Fragile Waters: Photographs by Ansel Adams, Ernest H. Brooks II, and Dorothy Kerper Monnelly

Ernest H. Brooks II
Winged Wall, Antarctica, 2010
Archival pigment print
16 × 20 inches
© Ernest H. Brooks II

Ansel Adams
Snake River, Grand Teton National Park, WY, 1942
Gelatin silver print
22 × 28 inches
Images printed courtesy of the Ansel Adams Publishing Rights Trust

Dorothy Kerper Monnelly
Salt Hay, First Light, Gloucester, MA, 1998
Gelatin silver print
28 × 22 inches
© Dorothy Kerper Monnelly

Ernest H. Brooks II
Pirouette, Santa Barbara Island, 1981
Gelatin silver print
Ed. 1 of 50
30 × 30 inches
© Ernest H. Brooks II

Ansel Adams
Point Sur, Storm, Big Sur, CA, 1946
Gelatin silver print
34 × 28 inches
Images printed courtesy of the Ansel Adams Publishing Rights Trust

Dorothy Kerper Monnelly
Salt Marsh Island, Clouds, Ipswich, MA, 2005
Gelatin silver print
14 × 18 inches
© Dorothy Kerper Monnelly

Ernest H. Brooks II
1996 Year of the Coral Reef, Sombrero Island, Philippines, 1996
Gelatin silver print
24 × 20 inches
© Ernest H. Brooks II

Thursday, March 16, 2017Sunday, August 6, 2017

To stand at the edge of the sea, to sense the ebb and flow
of the tides, to feel the breath of a mist moving over a great
salt marsh, to watch the flight of shore birds that have swept
up and down the surf lines of the continents for untold
thousands of years...is to have knowledge of things that
are as nearly eternal as any earthly life can be.

—Rachel Carson, writer and marine biologist


Water is very much on the minds of Californians after six years of drought. Fragile Waters celebrates this precious, essential resource and encourages dialogue about water conservation. One hundred and seventeen black-and-white photographs by three artists whose works span a century create a powerful collective statement. Ansel Adams’s early prints, made from 8-by-10-inch glass plate negatives, are some of the most iconic images in the history of photography. His reputation as an artist is matched by his role as a founder of the modern conservation movement. The exhibition will feature thirty-seven works by Adams— including rarely seen historic images from his family’s private collection—along with photographs by Ernest H. Brooks II and Dorothy Kerper Monnelly.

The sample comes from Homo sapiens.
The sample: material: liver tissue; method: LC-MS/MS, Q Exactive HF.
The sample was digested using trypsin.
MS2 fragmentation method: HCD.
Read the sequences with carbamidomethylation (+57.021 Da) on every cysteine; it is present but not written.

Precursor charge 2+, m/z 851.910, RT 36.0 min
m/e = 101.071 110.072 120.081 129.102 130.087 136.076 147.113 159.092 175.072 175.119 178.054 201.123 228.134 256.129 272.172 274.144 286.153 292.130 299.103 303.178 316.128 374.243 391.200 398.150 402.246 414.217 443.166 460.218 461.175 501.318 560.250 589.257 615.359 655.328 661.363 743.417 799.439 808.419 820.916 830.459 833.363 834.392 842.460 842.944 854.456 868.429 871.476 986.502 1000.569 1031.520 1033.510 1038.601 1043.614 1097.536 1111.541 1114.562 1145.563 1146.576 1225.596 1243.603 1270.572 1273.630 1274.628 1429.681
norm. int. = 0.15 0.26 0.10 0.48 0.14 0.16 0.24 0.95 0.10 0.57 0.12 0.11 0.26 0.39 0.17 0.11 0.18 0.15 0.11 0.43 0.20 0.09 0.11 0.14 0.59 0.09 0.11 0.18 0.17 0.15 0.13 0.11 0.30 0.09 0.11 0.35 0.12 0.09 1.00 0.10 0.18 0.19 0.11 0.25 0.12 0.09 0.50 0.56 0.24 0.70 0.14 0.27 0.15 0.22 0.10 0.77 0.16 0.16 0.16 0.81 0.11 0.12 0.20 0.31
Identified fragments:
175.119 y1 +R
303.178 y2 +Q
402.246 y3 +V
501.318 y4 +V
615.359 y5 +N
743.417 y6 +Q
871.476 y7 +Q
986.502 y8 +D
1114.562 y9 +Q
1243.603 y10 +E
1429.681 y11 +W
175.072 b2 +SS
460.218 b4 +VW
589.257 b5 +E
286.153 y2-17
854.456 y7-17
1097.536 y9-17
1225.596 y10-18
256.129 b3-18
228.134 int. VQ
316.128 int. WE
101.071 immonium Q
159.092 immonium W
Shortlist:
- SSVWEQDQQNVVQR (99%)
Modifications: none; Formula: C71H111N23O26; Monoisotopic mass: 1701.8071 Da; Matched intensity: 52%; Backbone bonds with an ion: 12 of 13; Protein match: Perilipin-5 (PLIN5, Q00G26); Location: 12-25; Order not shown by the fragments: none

Brooks is a renowned underwater photographer and climate-change activist whose work has been exhibited at museums that include The Metropolitan Museum of Art, New York, and the Smithsonian Institution, Washington, DC. Monnelly has devoted her long career to landscape photography and conservation advocacy. She has received particular acclaim for her projects on marshes and ecosystems in Massachusetts.

Jeanne Falk Adams, former director of the Ansel Adams Gallery in Yosemite National Park and Ansel Adams’s daughter-in-law, conceived the exhibition following the tragic explosion of the oil rig Deepwater Horizon in the Gulf of Mexico in 2010. Fragile Waters unites three artists who have expressed their lifelong commitment to protecting the sanctity of the environment through the universal language of photography.

This exhibition was organized by photokunst and curated by Jeanne Falk Adams. Fragile Waters is organized at San Jose Museum of Art by Susan Sayre Batton, interim director, with Jessica Yee, curatorial assistant. Sponsored by the Myra Reinhard Family Foundation, McManis Faulkner, Melanie and Peter Cross, Carol and Gerhard Parker, and Dr. Jan Newstrom Thompson and Paul Goldstein. 

Additional support for education programs at SJMA has been provided by Avi Stachenfeld.